Say What You Mean opens with “Making It Up,” a relatively light, poppy tune, implementing a bit of synth atop the basic guitar/bass/drums set-up. The song pleads to an ex-lover who’s acting like whatever they had together never happened: “Am I making it up? Was it not what you said? Was I never the one? Was it all in my head?” This juxtaposition of cheerful melody to despondent lyrics is always a satisfying angle, because instead of burying the listener in sad feelings, it uplifts them.
May 16, 2013
Break out your dancin’ shoes, because !!! is gonna make you wanna move with their new album, Thr!!!er. Nic Offer blends pop music styles like a boss, and it’s all founded on sumptuous bass rhythms that make it tough to sit still. It’s all so obvious in the new music video for “One Girl / One Boy.” Offer dances around in his super-sweet short-shorts while singing about how a song keeps him connected to a former love.
No amount of heartbreak can really separate us from our musical memories of dancing with someone we once loved, and Offer’s plea is that it may not matter anymore, but when that song plays, he can’t help but feel like he’s in that place again, when things were good. Because let’s face it, nothing is bad when you’re dancing. All your troubles dissipate on the dance floor like droplets of water burning off a hot skillet (that’s how I learned to know my pan was ready for pancake batter, anyone else?). The awesome Sonia Moore provides guest vocals on this tune, and I can’t help but be a little jealous that she gets to groove with this fresh gent, because that guy looks like a choice dance partner. And seriously, more dudes need to wear short-shorts. Ain’t nothing wrong with showing a little leg, fellas!
May 10, 2013
Let’s talk for a second about Fleet Foxes. You know the band. We all do. They’re a mild mannered group of folk superheroes who wear beanies and have beards. A fair few years back, I got the chance to see the Seattle-ites at Lollapalooza and while I was impressed, I never would have expected that the man stowed behind their drum kit had moves like this…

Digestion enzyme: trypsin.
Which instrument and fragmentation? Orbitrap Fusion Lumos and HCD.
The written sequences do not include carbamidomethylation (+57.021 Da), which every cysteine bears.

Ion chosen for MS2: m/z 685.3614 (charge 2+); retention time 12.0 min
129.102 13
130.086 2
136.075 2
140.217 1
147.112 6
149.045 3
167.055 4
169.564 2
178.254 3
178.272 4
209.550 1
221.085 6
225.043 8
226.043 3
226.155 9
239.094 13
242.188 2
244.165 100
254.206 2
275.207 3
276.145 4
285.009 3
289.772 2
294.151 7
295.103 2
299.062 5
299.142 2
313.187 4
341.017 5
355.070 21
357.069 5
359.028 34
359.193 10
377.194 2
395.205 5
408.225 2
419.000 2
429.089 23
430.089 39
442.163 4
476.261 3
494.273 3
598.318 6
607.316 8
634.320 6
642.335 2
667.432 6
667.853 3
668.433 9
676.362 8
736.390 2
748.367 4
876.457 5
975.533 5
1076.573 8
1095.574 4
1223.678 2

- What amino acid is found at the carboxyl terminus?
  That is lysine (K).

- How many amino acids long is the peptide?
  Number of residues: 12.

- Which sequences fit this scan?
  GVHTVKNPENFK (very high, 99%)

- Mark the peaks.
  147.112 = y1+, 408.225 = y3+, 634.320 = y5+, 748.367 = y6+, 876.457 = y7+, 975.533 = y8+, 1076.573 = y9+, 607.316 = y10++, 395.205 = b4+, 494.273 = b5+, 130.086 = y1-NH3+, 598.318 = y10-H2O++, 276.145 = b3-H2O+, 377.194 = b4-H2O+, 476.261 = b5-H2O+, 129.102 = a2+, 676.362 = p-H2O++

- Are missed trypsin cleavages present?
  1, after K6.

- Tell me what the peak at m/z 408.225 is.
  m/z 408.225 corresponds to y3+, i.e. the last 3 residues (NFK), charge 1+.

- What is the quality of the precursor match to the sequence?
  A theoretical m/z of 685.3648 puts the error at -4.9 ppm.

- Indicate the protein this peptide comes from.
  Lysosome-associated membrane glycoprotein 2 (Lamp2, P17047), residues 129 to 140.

After years of doing double duty as both a Fleet Fox and the super serious mountain man J. Tillman, one can only assume that Tillman finally reached a sense of nirvana or ego death, fueled by massive drug use, and emerged from the desert in a Peyote-drenched glow, flanked by shirtless witch women, shaking a tambourine, and possibly riding a winged cougar. Thus, Father John Misty was born.
Sure, the music is pretty fantastic…
…but let’s face it. This man has the most gif-able dance moves of all time.
May 9, 2013
Pop culture aficionado and singer-songwriter Allie Goertz released her debut full-length album this week. Cossbysweater is a fan-funded collection of send-ups to “Freaks and Geeks,” “The Simpsons,” “Arrested Development,” Dungeons & Dragons and other geek faves. Goertz’s new music video for “Stagnant’s Fine” seems to stand apart from the rest, seemingly without any blatant pop culture references. Just a nonchalant song about being stuck in place and apathetic. Most of Goertz’s songs are presented beneath a sheer shroud of melancholy, with “Everything’s Coming Up Milhouse” serving as a candid look at the blue-haired character’s pathos, or “Tonight” emphasizing a D&D campaign as an escape from the drudgery of real life. And I’m okay with that, because it’s a strangely beautiful and unexpected perspective.